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According to figures from comScore, web traffic at Quartz — the business site launched last year by Atlantic Media — has grown so rapidly that the site now has more unique visitors per month than The Economist and almost as many as the Financial Times, at 2 million. The Economist disputes those figures, saying its unique visitors are actually closer to 4 million a month, but Quartz’s growth is still impressive for a new publication.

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  1. MI,

    Interesting data points, as always.

    But here is some fodder for a future post – take a look at Salon’s financials.

    Unlike many websites, their financials are publicly available and somewhat disaggregated.

    They have monthly uniques in the millions…and cumulative losses of over $100 million…

    Continual CPM erosion makes it hard out here for a journo…

    1. Can you provide the link to Salon’s financials?

    2. The publishers of premium digital content that I know aren’t really experiencing CPM erosion. Sure, there’s a continuous fountain of content in general, but a fairly limited supply of in depth, high-quality analysis and research.

  2. SK,

    http://finance.yahoo.com/q/bs?s=SLNM+Balance+Sheet&annual

    Look at the “retained earnings” line – that is cumulative losses.

    For much more detail, here is Salon’s 10K –

    http://www.sec.gov/Archives/edgar/data/1084332/000143774913008089/slnm20130618_10k.htm

    (Search on “accumulated deficit” in the 10K – which also reports Salon getting over 10 million uniques(!) per month in December 2012…while generating a paltry $3 million plus in 2012 revenue)

    As for “premium content” I tend to think it is much more of a media salesperson’s pitch than a marketplace reality.

    I wish “quality” journalism were valued more highly than “general content” but I see almost no evidence of that in the marketplace.

    It is the exceptionally rare publisher who doesn’t have a *huge* amount of excess ad space supply (thus the continually falling CPMs).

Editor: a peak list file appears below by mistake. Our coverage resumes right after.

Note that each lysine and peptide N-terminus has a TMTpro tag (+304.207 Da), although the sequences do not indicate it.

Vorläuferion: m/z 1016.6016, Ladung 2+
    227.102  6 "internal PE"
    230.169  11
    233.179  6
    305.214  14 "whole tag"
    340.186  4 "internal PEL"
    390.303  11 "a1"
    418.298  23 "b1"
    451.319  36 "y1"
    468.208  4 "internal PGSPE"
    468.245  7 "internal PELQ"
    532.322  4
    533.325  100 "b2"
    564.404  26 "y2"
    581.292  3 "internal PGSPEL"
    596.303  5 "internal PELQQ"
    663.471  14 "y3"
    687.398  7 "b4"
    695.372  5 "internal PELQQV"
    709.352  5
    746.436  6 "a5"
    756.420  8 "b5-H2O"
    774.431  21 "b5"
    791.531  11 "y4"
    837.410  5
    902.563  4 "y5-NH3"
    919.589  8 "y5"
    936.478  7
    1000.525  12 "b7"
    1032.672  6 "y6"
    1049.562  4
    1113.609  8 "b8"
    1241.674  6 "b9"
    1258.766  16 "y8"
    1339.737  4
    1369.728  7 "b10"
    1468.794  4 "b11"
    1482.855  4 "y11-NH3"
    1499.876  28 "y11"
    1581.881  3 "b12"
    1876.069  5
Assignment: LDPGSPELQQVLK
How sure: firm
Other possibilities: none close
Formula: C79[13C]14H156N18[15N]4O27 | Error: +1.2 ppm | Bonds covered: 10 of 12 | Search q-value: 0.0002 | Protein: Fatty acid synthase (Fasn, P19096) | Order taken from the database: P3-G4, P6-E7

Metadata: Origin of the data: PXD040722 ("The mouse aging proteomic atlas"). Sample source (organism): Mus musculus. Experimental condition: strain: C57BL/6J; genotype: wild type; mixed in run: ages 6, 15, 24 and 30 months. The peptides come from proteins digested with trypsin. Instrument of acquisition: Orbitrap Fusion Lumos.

(This is the ultimate reason the internet is awash in “miracle berry”, “amazing whitener”, and “one weird trick” ads).

    If people think carefully about it, the internet really has infinite ad space (additional page demand = immediate additional page delivery = additional ad spaces created).

    Unlike say, television, there is really no limitation on very low cost ad space creation at all.

    Without any real scarcity in supply, prices (CPMs) are going to collapse over time.

    That is why TV gets $10+ CPMs and banner ads get, what, 50 cents?

    Programmatic buying is going to make things – much, much worse.

  3. Somewhat apples-and-oranges comparison. FT and (especially) The Economist are covering world affairs, especially politics, systematically, from on-the-ground reporters. Quartz’s output seems to be a standard, slightly chaotic mix of economic breaking news, opinion (cheap!), and whatever else it can find. Unlike The Economist, it does not have in-depth political analysis from multiple countries in sub-Saharan Africa, week in week out. But congratulations anyway!

  4. Are all three sites directly measured by Comscore or is the conclusion based on estimates?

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